You might have heard that you can’t eat fruits if you are living with diabetes. Although, fruits are simple carbohydrates whether fresh, frozen, or canned. They are loaded with antioxidant vitamins and photochemical just like vegetables, which is beneficial to your heart health and skin. Fruits also help to satisfy your sweet tooth without the added sugar found in cakes and pastries. It is recommended that you stick to one serving of fruit per meal.
Eat a variety of starchy foods-cereal grains and starchy root tubers-. Stop eating the same old food day after day, because you are scared of a spike in your blood sugar. Choose whole-grain cereals( ofada rice, brown rice, acha, oat, millet, corn, etc)and starchy root tubers(yam, garri, potatoes, breadfruits, etc ) that are as close as their natural form. They are less likely to cause sugar spikes than refined carbohydrates. These complex carbs are the readily available means of fuel for your body especially the brain. They also contain dietary fiber, some vitamins, and minerals. Eat them in smaller portions for better glucose control and a healthy weight. If you are using refined starches, look out for words like “whole grain” and “high fiber” on the food label. Avoids foods and drinks with added sugar.
Include a variety of protein foods such as lean meat, beans, eggs, dairy, nuts, and seeds into your diet. Proteins are slow to digest and cause a mild increase in blood glucose. Proteins keep you full for longer, which is good for weight watchers. Choose fatty fish like mackerel – a rich source of omega-3 fatty acids, which is good for the heart. At least 2 portions per week. Go lean when it comes to meat, beef trimmed of fat, skinless chicken. Avoid or limit fatty cuts of meat(offal s, etc) and processed ones(bacon, sausage, etc,)for less saturated fat and cholesterol. Most days of the week you can have a meatless dish like beans pottage and lentil porridge.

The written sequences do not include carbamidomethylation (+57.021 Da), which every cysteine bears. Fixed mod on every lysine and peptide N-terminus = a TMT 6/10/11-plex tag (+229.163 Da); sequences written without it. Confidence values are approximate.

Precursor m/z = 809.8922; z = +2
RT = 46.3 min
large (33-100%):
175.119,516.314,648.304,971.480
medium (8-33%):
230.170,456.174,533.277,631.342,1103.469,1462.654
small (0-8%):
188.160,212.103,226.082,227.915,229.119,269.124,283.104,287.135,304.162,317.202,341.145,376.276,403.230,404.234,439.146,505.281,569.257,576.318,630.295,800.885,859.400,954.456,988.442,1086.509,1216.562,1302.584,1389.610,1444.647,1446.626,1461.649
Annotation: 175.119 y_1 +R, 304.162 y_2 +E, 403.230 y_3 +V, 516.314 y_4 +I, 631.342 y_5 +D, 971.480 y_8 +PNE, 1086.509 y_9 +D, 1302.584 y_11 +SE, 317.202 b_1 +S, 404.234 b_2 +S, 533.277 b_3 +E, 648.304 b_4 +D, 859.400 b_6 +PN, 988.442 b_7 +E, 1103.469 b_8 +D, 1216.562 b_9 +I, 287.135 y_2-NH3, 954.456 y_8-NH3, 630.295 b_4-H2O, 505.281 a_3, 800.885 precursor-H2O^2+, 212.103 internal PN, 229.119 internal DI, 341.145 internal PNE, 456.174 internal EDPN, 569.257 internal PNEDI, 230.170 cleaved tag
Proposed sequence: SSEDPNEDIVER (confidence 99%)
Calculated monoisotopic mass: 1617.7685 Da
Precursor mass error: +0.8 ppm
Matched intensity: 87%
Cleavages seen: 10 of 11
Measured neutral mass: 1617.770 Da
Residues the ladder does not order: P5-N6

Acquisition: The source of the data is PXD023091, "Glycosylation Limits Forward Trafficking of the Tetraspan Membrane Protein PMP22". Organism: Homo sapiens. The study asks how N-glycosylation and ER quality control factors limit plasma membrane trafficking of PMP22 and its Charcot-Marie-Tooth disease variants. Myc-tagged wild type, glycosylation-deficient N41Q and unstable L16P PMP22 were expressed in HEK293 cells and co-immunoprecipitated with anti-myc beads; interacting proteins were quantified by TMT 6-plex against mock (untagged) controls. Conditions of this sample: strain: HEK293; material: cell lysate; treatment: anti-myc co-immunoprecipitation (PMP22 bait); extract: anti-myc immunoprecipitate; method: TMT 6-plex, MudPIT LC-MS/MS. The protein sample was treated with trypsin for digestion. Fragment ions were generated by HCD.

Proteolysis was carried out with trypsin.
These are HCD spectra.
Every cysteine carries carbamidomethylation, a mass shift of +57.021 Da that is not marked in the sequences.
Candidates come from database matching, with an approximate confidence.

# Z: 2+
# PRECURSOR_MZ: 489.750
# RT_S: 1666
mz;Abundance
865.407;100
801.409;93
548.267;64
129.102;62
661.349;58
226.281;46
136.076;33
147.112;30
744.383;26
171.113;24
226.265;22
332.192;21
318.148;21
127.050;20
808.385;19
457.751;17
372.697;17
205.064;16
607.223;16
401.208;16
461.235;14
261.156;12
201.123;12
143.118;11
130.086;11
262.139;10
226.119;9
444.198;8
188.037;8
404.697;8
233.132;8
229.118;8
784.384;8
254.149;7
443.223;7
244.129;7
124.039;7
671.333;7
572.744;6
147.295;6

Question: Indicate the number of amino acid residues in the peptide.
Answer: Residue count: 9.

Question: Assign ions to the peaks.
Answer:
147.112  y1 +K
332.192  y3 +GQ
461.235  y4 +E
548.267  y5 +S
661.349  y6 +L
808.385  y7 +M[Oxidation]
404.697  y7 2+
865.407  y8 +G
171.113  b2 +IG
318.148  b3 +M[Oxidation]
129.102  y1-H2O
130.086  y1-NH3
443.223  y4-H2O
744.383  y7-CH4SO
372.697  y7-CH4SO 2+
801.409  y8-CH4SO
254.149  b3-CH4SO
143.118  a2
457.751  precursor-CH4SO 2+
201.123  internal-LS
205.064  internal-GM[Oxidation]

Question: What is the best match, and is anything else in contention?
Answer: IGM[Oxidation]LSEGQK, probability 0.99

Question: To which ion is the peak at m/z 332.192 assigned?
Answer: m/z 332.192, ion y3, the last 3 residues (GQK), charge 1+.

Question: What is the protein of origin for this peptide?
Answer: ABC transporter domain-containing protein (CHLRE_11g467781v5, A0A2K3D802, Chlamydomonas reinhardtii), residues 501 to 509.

Try non-dairy products like unsweetened soy milk or almond milk. Watch out for added sugar in yogurt choose unsweetened yogurt. Choose low-fat milk. For less cholesterol.
Fats are not our enemy. They support cell growth and cushion our organs. Focus on using healthy fats(unsaturated fats) to lower your cholesterol and protect your heart. Healthy fats are found in nuts, avocado, soy oil, canola, olive oil, fatty fish like salmon sardines, etc.
Since carbohydrate raises blood sugar faster than protein, fat, and fiber. It will be wise for you to strike a balance in your diet by choosing foods from the different food groups. Eat a mixture of carbohydrates, protein, and fats to manage your blood glucose better and feel full longer. You can dish it out in the right portion sizes and make sure you focus on the nutrient-dense foods of these groups.
It is very easy to eat more foods than you need without realizing it. You must strive to moderate the portion sizes of what eat. With the help of the “Diabetes Plate Method,” you will easily portion your meals without weighing or counting calories. All you need is a 9-inch plate. Fill half of the plate with nonstarchy vegetables. Next fill one-quarter of the same plate with protein foods like lean beef, skinless chicken, fish, egg, or tofu. Finally, fill the remaining one-quarter of the plate with starchy foods. Here, starchy foods include all foods that have even the smallest amount of carbohydrates- milk, yogurt, fruits, beans, peas, lentils, rice, yam, etc. With this portion of starch in your diet. You will be able to keep your blood glucose in check. For a personalized meal plan, consult a Registered Dietitian.
Furthermore, regular exercise and physical activities are additional advantages in controlling your blood glucose levels.
Gloria Oshionya is a Registered Dietitian.